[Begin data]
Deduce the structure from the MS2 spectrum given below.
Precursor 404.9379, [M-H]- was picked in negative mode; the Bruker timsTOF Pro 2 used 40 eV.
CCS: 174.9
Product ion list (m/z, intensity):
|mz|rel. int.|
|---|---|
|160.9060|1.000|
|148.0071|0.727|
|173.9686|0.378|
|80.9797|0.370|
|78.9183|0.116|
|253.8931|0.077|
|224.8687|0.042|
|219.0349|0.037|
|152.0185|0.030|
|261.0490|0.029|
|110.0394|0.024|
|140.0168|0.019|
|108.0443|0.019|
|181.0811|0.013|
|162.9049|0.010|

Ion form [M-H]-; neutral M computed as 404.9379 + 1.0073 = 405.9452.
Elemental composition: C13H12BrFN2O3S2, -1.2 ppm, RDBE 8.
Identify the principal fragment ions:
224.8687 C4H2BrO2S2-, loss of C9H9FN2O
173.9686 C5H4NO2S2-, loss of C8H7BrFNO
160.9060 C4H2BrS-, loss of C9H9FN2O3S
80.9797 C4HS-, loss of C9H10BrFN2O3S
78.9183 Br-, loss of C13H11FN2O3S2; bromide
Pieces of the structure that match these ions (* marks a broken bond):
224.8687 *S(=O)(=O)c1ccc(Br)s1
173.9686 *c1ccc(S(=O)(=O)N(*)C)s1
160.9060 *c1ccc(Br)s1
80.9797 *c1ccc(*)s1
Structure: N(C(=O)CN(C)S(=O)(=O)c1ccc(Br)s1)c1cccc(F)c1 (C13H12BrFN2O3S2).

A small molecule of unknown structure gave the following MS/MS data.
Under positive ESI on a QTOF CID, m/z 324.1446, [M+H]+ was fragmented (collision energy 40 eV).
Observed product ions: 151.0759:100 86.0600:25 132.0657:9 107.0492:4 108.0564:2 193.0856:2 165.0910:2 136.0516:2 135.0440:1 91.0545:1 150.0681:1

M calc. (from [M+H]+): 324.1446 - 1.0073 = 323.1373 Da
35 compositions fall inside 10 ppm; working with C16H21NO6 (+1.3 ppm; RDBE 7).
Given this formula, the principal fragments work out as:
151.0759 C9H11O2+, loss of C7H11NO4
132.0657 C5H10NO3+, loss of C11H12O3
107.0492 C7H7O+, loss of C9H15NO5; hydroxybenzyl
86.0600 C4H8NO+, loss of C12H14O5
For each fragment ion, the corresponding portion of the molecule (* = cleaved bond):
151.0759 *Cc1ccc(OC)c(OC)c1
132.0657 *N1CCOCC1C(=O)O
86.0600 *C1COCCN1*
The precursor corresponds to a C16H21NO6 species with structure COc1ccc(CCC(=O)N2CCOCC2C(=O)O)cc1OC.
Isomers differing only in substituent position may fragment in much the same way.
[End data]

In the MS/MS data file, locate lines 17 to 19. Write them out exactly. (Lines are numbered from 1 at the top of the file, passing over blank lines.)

|110.0394|0.024|
|140.0168|0.019|
|108.0443|0.019|